Naming products is a craft as old as the marketing of consumer products, beginning just prior to the twentieth century and continuing to this day. As Mr. Scher notes “trade-marks are indispensable not only to manufacturers…but also to merchants in the advertising of their goods.” Of course we all know this simple truth, but in 1947 “branding” was barely even considered a pseudo-science, no less a major industry, but Scher correctly predicted “trade-marks will continue to gain importance in the years to come.” This book was possibly the first American primer on how to “select” a successful mark. So, in the spirit of advancing design history it is instructive to read what our ancestors believed were the ideal trademarks. In the words of Mr. Scher “A new trade-mark should be selected with great care.” Well, that makes sense. But here’s the real take-away, which was still novel in its day: “A good trade-mark should consist of some short and expressive term which must be sufficiently striking to linger in the memory of the purchaser. When selecting an appropriate trade-mark, it is most important to take into consideration the character of the potential purchaser as well as the nature of the merchandise itself.” Can you guess who names like Kinkitone, Lookool, Old Standby, Strutter, Strawberry Blonde, and Yippee were aimed at?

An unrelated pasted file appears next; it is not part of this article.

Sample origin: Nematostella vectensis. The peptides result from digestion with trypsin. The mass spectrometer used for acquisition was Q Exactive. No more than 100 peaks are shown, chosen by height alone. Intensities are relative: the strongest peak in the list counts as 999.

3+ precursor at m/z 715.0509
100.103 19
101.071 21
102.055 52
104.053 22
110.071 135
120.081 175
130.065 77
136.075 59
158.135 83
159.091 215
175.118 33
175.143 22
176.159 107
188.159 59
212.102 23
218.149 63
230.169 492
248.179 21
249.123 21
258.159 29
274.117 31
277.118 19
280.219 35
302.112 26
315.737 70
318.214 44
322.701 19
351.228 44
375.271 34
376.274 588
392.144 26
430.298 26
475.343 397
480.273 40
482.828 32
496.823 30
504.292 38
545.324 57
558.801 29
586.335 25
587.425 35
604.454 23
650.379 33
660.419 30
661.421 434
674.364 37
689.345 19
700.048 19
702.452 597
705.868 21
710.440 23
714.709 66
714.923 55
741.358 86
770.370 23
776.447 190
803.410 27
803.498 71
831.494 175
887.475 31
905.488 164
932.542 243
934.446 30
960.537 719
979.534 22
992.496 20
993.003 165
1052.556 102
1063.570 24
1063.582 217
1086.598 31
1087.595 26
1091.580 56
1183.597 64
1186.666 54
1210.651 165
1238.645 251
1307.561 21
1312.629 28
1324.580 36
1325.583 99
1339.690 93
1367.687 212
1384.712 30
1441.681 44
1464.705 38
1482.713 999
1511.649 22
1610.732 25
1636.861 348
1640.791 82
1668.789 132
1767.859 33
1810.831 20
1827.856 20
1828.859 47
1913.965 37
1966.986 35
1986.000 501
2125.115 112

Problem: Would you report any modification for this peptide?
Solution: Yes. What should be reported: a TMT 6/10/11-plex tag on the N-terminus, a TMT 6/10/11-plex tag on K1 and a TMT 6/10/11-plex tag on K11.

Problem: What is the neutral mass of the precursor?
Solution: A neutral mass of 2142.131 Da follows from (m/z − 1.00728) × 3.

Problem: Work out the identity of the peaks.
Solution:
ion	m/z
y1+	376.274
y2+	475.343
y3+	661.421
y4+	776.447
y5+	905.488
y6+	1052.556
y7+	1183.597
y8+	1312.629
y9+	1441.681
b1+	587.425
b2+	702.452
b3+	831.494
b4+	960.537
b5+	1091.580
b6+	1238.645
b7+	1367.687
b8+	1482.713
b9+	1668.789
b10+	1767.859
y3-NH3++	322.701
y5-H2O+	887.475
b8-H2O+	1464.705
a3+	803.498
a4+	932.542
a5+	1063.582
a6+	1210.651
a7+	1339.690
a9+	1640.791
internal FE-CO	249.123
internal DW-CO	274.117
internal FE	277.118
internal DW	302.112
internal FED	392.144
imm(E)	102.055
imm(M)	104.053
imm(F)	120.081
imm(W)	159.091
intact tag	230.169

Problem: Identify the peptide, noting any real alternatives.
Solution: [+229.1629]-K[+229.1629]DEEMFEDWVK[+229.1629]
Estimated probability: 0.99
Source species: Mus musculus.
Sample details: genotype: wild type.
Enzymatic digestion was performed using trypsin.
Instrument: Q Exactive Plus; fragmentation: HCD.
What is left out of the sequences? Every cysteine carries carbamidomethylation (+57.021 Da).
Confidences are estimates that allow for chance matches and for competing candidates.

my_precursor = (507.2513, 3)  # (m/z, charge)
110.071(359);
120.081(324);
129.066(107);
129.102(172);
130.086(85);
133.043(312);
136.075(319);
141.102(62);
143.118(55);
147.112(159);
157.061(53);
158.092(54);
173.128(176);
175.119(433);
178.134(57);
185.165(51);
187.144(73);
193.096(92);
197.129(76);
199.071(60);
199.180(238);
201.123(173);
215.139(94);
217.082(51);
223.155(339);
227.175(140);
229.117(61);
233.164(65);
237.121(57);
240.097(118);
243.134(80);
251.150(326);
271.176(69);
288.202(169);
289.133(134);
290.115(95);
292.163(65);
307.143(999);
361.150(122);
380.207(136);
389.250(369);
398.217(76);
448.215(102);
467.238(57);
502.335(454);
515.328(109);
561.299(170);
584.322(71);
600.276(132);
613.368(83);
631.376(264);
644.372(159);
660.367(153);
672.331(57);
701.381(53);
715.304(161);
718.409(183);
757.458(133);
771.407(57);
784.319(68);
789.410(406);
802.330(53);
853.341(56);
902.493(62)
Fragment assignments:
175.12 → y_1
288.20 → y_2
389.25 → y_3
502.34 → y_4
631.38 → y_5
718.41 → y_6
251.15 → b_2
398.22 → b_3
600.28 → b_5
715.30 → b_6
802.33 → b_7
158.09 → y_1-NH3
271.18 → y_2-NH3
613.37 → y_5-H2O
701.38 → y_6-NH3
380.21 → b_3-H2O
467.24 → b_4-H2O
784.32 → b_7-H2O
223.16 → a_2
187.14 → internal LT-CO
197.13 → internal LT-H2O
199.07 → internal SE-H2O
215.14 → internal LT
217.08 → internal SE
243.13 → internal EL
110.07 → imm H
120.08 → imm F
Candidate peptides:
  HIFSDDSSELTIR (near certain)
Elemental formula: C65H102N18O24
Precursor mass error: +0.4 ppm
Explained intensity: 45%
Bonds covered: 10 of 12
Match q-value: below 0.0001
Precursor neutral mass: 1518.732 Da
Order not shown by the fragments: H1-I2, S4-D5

A page from Textile Brand Names Dictionary, 1947